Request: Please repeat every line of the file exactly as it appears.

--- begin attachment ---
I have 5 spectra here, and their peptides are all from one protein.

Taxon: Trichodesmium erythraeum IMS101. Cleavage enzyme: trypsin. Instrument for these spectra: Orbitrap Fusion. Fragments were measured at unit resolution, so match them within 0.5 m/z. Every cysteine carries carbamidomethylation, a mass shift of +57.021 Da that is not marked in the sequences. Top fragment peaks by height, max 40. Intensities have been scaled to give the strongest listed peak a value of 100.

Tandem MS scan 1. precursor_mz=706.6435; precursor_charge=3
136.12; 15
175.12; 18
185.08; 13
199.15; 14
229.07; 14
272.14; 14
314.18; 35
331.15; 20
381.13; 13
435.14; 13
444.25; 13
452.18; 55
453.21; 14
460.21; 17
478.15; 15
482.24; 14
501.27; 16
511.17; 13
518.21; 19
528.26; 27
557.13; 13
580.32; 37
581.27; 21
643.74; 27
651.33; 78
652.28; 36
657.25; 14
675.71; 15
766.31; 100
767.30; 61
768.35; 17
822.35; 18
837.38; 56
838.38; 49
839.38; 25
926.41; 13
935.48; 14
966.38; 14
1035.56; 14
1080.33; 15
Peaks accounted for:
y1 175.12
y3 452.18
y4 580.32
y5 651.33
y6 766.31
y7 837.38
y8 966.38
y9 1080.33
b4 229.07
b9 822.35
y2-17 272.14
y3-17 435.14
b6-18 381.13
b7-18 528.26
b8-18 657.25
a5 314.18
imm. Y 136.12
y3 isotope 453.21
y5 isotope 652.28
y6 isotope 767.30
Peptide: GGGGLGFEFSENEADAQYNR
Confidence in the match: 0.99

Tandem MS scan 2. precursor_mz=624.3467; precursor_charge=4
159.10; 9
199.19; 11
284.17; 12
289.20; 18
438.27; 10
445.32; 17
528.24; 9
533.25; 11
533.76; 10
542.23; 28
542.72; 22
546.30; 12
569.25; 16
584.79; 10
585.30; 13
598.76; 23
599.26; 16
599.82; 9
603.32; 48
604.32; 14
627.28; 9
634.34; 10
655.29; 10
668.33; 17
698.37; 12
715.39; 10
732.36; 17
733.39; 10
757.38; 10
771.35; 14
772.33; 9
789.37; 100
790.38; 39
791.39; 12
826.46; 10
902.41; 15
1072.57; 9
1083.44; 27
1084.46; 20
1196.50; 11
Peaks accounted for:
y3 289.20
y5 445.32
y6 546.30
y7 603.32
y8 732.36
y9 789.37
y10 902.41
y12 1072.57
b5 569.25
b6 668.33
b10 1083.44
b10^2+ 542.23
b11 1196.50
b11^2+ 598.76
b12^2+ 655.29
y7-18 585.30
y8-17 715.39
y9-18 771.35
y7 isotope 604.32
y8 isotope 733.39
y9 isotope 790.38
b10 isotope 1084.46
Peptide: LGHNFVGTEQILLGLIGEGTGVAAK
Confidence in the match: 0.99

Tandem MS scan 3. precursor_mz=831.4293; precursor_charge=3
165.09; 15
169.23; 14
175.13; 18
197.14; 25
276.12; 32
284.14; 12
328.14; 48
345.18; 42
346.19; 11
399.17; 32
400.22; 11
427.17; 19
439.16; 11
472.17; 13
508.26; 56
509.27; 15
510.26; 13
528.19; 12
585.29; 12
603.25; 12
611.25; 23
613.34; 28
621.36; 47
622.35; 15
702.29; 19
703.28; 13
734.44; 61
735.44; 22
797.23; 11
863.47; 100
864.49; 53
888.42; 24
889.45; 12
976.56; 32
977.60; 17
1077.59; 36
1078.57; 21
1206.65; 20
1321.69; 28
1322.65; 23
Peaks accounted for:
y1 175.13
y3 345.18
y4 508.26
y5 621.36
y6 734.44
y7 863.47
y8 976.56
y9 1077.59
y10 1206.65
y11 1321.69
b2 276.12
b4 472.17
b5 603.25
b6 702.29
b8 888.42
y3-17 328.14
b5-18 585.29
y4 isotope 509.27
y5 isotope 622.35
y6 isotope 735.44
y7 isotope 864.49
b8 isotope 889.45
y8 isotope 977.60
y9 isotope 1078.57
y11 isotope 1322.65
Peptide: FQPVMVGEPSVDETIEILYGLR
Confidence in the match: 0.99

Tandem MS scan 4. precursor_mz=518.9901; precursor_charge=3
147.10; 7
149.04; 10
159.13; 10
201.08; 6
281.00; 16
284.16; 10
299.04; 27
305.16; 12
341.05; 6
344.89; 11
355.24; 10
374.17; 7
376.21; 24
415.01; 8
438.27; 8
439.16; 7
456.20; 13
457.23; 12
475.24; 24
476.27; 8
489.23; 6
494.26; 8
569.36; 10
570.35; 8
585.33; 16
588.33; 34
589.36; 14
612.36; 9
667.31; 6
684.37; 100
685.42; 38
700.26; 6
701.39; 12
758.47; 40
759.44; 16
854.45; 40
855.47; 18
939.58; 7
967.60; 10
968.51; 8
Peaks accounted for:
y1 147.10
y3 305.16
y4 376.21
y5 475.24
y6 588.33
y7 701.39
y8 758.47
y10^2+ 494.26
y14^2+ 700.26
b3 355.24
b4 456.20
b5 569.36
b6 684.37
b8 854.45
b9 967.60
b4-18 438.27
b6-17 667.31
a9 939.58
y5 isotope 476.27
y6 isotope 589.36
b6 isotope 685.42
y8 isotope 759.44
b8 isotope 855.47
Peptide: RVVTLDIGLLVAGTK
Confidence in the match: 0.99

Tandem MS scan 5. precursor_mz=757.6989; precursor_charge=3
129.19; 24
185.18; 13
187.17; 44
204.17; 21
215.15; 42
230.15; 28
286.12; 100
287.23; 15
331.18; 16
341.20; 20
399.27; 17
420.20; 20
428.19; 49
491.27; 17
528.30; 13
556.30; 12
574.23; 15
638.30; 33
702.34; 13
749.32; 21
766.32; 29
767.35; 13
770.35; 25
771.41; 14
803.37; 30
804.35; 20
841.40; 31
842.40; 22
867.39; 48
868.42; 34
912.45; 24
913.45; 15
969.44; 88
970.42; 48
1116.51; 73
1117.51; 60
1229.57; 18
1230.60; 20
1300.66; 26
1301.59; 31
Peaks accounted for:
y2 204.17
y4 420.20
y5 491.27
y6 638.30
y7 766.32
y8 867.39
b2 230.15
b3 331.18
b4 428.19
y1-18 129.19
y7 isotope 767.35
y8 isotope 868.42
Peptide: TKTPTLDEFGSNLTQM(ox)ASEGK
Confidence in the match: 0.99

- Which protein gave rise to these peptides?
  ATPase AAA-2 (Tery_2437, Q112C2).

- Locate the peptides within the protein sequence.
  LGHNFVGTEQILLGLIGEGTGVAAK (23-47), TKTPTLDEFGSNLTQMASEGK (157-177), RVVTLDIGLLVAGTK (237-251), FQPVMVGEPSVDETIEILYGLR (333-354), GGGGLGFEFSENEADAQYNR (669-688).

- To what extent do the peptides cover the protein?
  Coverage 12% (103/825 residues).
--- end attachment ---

I have 5 spectra here, and their peptides are all from one protein.

Taxon: Trichodesmium erythraeum IMS101. Cleavage enzyme: trypsin. Instrument for these spectra: Orbitrap Fusion. Fragments were measured at unit resolution, so match them within 0.5 m/z. Every cysteine carries carbamidomethylation, a mass shift of +57.021 Da that is not marked in the sequences. Top fragment peaks by height, max 40. Intensities have been scaled to give the strongest listed peak a value of 100.

Tandem MS scan 1. precursor_mz=706.6435; precursor_charge=3
136.12; 15
175.12; 18
185.08; 13
199.15; 14
229.07; 14
272.14; 14
314.18; 35
331.15; 20
381.13; 13
435.14; 13
444.25; 13
452.18; 55
453.21; 14
460.21; 17
478.15; 15
482.24; 14
501.27; 16
511.17; 13
518.21; 19
528.26; 27
557.13; 13
580.32; 37
581.27; 21
643.74; 27
651.33; 78
652.28; 36
657.25; 14
675.71; 15
766.31; 100
767.30; 61
768.35; 17
822.35; 18
837.38; 56
838.38; 49
839.38; 25
926.41; 13
935.48; 14
966.38; 14
1035.56; 14
1080.33; 15
Peaks accounted for:
y1 175.12
y3 452.18
y4 580.32
y5 651.33
y6 766.31
y7 837.38
y8 966.38
y9 1080.33
b4 229.07
b9 822.35
y2-17 272.14
y3-17 435.14
b6-18 381.13
b7-18 528.26
b8-18 657.25
a5 314.18
imm. Y 136.12
y3 isotope 453.21
y5 isotope 652.28
y6 isotope 767.30
Peptide: GGGGLGFEFSENEADAQYNR
Confidence in the match: 0.99

Tandem MS scan 2. precursor_mz=624.3467; precursor_charge=4
159.10; 9
199.19; 11
284.17; 12
289.20; 18
438.27; 10
445.32; 17
528.24; 9
533.25; 11
533.76; 10
542.23; 28
542.72; 22
546.30; 12
569.25; 16
584.79; 10
585.30; 13
598.76; 23
599.26; 16
599.82; 9
603.32; 48
604.32; 14
627.28; 9
634.34; 10
655.29; 10
668.33; 17
698.37; 12
715.39; 10
732.36; 17
733.39; 10
757.38; 10
771.35; 14
772.33; 9
789.37; 100
790.38; 39
791.39; 12
826.46; 10
902.41; 15
1072.57; 9
1083.44; 27
1084.46; 20
1196.50; 11
Peaks accounted for:
y3 289.20
y5 445.32
y6 546.30
y7 603.32
y8 732.36
y9 789.37
y10 902.41
y12 1072.57
b5 569.25
b6 668.33
b10 1083.44
b10^2+ 542.23
b11 1196.50
b11^2+ 598.76
b12^2+ 655.29
y7-18 585.30
y8-17 715.39
y9-18 771.35
y7 isotope 604.32
y8 isotope 733.39
y9 isotope 790.38
b10 isotope 1084.46
Peptide: LGHNFVGTEQILLGLIGEGTGVAAK
Confidence in the match: 0.99

Tandem MS scan 3. precursor_mz=831.4293; precursor_charge=3
165.09; 15
169.23; 14
175.13; 18
197.14; 25
276.12; 32
284.14; 12
328.14; 48
345.18; 42
346.19; 11
399.17; 32
400.22; 11
427.17; 19
439.16; 11
472.17; 13
508.26; 56
509.27; 15
510.26; 13
528.19; 12
585.29; 12
603.25; 12
611.25; 23
613.34; 28
621.36; 47
622.35; 15
702.29; 19
703.28; 13
734.44; 61
735.44; 22
797.23; 11
863.47; 100
864.49; 53
888.42; 24
889.45; 12
976.56; 32
977.60; 17
1077.59; 36
1078.57; 21
1206.65; 20
1321.69; 28
1322.65; 23
Peaks accounted for:
y1 175.13
y3 345.18
y4 508.26
y5 621.36
y6 734.44
y7 863.47
y8 976.56
y9 1077.59
y10 1206.65
y11 1321.69
b2 276.12
b4 472.17
b5 603.25
b6 702.29
b8 888.42
y3-17 328.14
b5-18 585.29
y4 isotope 509.27
y5 isotope 622.35
y6 isotope 735.44
y7 isotope 864.49
b8 isotope 889.45
y8 isotope 977.60
y9 isotope 1078.57
y11 isotope 1322.65
Peptide: FQPVMVGEPSVDETIEILYGLR
Confidence in the match: 0.99

Tandem MS scan 4. precursor_mz=518.9901; precursor_charge=3
147.10; 7
149.04; 10
159.13; 10
201.08; 6
281.00; 16
284.16; 10
299.04; 27
305.16; 12
341.05; 6
344.89; 11
355.24; 10
374.17; 7
376.21; 24
415.01; 8
438.27; 8
439.16; 7
456.20; 13
457.23; 12
475.24; 24
476.27; 8
489.23; 6
494.26; 8
569.36; 10
570.35; 8
585.33; 16
588.33; 34
589.36; 14
612.36; 9
667.31; 6
684.37; 100
685.42; 38
700.26; 6
701.39; 12
758.47; 40
759.44; 16
854.45; 40
855.47; 18
939.58; 7
967.60; 10
968.51; 8
Peaks accounted for:
y1 147.10
y3 305.16
y4 376.21
y5 475.24
y6 588.33
y7 701.39
y8 758.47
y10^2+ 494.26
y14^2+ 700.26
b3 355.24
b4 456.20
b5 569.36
b6 684.37
b8 854.45
b9 967.60
b4-18 438.27
b6-17 667.31
a9 939.58
y5 isotope 476.27
y6 isotope 589.36
b6 isotope 685.42
y8 isotope 759.44
b8 isotope 855.47
Peptide: RVVTLDIGLLVAGTK
Confidence in the match: 0.99

Tandem MS scan 5. precursor_mz=757.6989; precursor_charge=3
129.19; 24
185.18; 13
187.17; 44
204.17; 21
215.15; 42
230.15; 28
286.12; 100
287.23; 15
331.18; 16
341.20; 20
399.27; 17
420.20; 20
428.19; 49
491.27; 17
528.30; 13
556.30; 12
574.23; 15
638.30; 33
702.34; 13
749.32; 21
766.32; 29
767.35; 13
770.35; 25
771.41; 14
803.37; 30
804.35; 20
841.40; 31
842.40; 22
867.39; 48
868.42; 34
912.45; 24
913.45; 15
969.44; 88
970.42; 48
1116.51; 73
1117.51; 60
1229.57; 18
1230.60; 20
1300.66; 26
1301.59; 31
Peaks accounted for:
y2 204.17
y4 420.20
y5 491.27
y6 638.30
y7 766.32
y8 867.39
b2 230.15
b3 331.18
b4 428.19
y1-18 129.19
y7 isotope 767.35
y8 isotope 868.42
Peptide: TKTPTLDEFGSNLTQM(ox)ASEGK
Confidence in the match: 0.99

- Which protein gave rise to these peptides?
  ATPase AAA-2 (Tery_2437, Q112C2).

- Locate the peptides within the protein sequence.
  LGHNFVGTEQILLGLIGEGTGVAAK (23-47), TKTPTLDEFGSNLTQMASEGK (157-177), RVVTLDIGLLVAGTK (237-251), FQPVMVGEPSVDETIEILYGLR (333-354), GGGGLGFEFSENEADAQYNR (669-688).

- To what extent do the peptides cover the protein?
  Coverage 12% (103/825 residues).